Review by Rebecca Ting
student-acted production currently showing at the Burton Taylor
Theatre is a seamless and mature response to a challenging script.
play, in the form of four monologues, provides a chronicle of a
series of events from three different characters with conflicting
viewpoints: Frank Hardy – Faith Healer - his troubled wife Grace,
and Teddy, his mentor and manager.
by one describe their experiences of travelling round Britain, and
the impact of Frank’s sporadic healing abilities on their lives.
character is painfully conscious of their individual problems, yet
is powerless to steer themselves in any direction but tragedy.
three actors (Richard Darbourne, Polly Findlay, and Ilan Goodman)
were faultless throughout, each keeping the audience enthralled
over the course of a twenty-minute monologue through the sheer force
of emotion in the delivery.
from the darkness into the spotlight at the beginning, Darbourne’s
interpretation of Frank is immediately the showman, building instant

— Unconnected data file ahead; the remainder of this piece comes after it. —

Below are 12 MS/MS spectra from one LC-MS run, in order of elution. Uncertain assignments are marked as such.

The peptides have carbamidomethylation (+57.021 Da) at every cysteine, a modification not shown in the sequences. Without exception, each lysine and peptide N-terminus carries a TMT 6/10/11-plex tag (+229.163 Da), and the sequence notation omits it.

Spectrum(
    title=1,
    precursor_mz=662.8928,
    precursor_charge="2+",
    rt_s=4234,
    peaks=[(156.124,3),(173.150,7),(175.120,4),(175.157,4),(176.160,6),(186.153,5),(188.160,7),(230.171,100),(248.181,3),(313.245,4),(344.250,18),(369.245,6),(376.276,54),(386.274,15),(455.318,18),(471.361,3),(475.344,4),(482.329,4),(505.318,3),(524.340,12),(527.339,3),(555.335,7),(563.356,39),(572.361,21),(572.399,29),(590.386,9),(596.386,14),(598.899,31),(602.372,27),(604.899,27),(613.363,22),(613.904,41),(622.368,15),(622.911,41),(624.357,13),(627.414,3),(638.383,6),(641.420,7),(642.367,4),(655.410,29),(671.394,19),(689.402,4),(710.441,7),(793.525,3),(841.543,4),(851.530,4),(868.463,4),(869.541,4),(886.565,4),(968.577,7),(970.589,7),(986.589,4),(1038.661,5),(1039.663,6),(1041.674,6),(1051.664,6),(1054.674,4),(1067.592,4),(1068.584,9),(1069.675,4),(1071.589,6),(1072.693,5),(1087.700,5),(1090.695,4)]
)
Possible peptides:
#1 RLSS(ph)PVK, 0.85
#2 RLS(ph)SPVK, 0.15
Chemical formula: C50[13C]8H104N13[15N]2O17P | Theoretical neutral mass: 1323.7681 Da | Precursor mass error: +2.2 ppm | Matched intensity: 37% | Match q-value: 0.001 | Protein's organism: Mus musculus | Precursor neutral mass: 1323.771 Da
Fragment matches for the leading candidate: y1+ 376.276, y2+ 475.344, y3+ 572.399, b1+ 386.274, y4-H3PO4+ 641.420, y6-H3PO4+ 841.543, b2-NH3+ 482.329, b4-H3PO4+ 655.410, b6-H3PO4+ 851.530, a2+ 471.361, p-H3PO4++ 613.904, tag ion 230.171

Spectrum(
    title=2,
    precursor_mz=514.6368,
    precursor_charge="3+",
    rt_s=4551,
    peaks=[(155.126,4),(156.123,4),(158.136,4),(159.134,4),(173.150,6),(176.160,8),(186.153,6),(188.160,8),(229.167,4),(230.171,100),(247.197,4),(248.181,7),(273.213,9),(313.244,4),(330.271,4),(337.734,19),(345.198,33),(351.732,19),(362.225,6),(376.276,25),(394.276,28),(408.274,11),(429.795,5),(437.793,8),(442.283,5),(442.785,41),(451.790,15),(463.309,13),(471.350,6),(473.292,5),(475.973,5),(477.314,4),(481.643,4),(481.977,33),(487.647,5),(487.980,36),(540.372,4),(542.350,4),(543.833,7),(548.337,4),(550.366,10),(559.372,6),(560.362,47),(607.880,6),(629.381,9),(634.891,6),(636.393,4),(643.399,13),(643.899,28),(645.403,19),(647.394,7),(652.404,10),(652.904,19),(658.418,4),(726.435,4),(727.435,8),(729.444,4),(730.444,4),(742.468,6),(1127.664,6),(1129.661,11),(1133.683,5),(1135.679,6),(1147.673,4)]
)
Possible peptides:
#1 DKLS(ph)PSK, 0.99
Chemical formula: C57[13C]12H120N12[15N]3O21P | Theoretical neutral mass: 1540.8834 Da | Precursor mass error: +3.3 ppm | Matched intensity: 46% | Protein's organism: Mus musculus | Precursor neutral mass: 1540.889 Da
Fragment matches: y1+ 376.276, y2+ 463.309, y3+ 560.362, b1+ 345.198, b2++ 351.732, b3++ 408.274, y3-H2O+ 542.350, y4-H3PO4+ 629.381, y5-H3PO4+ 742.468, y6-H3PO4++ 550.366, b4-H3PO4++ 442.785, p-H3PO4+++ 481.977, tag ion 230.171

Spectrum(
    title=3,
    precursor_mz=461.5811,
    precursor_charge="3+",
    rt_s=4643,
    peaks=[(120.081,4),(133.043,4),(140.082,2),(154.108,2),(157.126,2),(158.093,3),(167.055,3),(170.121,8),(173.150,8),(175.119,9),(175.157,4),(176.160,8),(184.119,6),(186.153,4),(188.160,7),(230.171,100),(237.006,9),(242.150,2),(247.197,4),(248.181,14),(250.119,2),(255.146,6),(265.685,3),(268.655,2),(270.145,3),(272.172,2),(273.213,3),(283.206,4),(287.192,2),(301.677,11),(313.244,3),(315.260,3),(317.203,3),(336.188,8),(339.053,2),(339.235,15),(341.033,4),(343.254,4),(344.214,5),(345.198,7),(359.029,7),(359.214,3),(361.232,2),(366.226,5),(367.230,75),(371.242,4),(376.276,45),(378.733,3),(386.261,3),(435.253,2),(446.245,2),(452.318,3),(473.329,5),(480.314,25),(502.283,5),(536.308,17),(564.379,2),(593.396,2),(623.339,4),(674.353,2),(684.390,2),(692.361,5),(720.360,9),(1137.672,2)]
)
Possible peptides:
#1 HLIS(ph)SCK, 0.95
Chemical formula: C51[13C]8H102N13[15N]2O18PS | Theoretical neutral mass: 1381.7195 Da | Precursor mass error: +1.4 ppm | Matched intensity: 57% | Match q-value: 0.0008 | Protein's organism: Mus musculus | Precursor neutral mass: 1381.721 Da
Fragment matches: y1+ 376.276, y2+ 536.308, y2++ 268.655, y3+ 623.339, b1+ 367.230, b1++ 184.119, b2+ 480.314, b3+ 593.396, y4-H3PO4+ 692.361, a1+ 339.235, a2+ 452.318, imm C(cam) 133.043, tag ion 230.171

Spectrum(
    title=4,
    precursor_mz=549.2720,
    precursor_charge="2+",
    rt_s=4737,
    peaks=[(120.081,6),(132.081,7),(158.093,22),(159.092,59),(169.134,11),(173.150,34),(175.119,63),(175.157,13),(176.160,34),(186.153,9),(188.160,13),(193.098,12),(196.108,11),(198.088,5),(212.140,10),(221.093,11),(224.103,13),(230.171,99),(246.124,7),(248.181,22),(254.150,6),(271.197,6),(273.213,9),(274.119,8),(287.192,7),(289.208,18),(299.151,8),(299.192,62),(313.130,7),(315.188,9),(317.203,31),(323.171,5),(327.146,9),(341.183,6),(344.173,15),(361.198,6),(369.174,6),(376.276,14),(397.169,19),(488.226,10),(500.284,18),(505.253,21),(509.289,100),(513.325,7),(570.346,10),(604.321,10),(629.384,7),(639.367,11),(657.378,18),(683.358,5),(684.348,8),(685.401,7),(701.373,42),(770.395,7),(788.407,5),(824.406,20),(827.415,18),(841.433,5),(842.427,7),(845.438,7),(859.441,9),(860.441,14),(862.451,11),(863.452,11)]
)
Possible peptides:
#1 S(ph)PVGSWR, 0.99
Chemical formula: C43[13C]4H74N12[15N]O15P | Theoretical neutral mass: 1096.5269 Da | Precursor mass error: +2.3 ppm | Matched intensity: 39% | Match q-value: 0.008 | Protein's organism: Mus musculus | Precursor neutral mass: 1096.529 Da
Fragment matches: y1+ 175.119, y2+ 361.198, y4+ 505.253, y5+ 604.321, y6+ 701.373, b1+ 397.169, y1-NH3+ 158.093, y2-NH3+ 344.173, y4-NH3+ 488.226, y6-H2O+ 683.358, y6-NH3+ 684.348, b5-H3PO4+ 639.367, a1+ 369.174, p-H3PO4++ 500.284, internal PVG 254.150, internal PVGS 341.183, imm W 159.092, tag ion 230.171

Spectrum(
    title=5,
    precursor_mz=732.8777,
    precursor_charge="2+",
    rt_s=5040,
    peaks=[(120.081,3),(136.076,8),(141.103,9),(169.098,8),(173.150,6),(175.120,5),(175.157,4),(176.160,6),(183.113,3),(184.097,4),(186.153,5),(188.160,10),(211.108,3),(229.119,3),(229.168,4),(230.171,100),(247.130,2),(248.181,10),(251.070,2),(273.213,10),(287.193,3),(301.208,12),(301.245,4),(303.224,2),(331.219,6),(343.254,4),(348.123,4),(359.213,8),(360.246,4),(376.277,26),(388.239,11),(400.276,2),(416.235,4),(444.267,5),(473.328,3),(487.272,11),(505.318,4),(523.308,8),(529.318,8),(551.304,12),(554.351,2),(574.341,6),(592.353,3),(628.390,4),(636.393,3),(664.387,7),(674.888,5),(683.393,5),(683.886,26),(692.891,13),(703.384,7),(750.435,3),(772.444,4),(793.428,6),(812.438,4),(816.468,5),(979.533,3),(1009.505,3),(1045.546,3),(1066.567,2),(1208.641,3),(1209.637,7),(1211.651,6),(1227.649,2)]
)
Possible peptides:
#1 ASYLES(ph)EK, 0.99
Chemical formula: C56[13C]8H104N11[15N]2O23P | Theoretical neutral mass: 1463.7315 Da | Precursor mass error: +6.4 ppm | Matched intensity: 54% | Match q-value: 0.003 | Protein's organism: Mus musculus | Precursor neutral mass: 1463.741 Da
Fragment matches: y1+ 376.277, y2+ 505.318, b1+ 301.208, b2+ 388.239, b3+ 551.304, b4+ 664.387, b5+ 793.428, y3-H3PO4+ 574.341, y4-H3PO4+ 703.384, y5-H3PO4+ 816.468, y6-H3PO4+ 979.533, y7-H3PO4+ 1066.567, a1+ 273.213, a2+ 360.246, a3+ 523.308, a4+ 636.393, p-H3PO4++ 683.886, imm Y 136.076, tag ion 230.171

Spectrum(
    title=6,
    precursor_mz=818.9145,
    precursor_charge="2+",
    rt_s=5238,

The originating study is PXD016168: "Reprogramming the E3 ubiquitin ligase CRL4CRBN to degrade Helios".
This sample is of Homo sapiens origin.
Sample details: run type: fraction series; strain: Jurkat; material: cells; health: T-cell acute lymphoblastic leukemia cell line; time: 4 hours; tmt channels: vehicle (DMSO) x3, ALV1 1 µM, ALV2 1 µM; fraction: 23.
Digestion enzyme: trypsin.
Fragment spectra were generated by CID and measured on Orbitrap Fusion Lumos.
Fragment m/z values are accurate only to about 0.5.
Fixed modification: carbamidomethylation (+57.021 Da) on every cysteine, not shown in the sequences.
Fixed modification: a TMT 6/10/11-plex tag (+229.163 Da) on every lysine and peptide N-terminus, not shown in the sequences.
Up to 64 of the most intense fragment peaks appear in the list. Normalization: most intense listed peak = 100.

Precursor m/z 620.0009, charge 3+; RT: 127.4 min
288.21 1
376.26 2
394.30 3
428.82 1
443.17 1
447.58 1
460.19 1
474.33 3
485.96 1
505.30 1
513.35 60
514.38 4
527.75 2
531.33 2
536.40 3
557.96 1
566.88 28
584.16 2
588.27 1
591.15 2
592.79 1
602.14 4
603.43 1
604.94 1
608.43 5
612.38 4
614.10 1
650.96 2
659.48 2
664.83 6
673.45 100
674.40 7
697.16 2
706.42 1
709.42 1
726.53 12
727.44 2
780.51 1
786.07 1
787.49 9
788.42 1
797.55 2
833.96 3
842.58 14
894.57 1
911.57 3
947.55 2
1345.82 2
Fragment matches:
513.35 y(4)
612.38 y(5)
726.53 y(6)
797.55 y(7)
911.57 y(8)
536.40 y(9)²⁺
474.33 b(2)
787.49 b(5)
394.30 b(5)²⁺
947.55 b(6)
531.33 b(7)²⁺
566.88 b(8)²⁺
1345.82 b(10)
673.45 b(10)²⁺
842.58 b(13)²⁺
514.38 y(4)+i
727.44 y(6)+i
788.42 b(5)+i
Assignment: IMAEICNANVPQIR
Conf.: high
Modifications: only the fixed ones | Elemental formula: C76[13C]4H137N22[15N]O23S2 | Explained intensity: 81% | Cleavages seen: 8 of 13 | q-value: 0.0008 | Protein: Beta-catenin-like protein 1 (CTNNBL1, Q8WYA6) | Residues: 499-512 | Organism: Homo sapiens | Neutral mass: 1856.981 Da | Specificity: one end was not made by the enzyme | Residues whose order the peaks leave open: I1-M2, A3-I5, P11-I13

rapport with the audience, and even welcoming the real-life latecomers,
with "Come along folks, there are still seats at the front!"
is disturbingly convincing in her portrayal of his suffering and
neurotic wife, whilst Goodman, as Teddy, moves superbly between
the comic accounts of his bagpipe-playing dog, and despairing meditations
on his relationship with the couple.
the fact that the three characters are never onstage together, the
prickling intensity of their performances creates tension between
their conflicting accounts.
audience, not knowing whose account to believe, is constantly required
to interpret and reconcile the different viewpoints for themselves.
intimacy of the theatre was ideal for the confidential nature of
the play, and created the perfect atmosphere for this superbly-acted
Healer as a play provides a challenge for both the actors and the
audience, and this production is well-worth watching.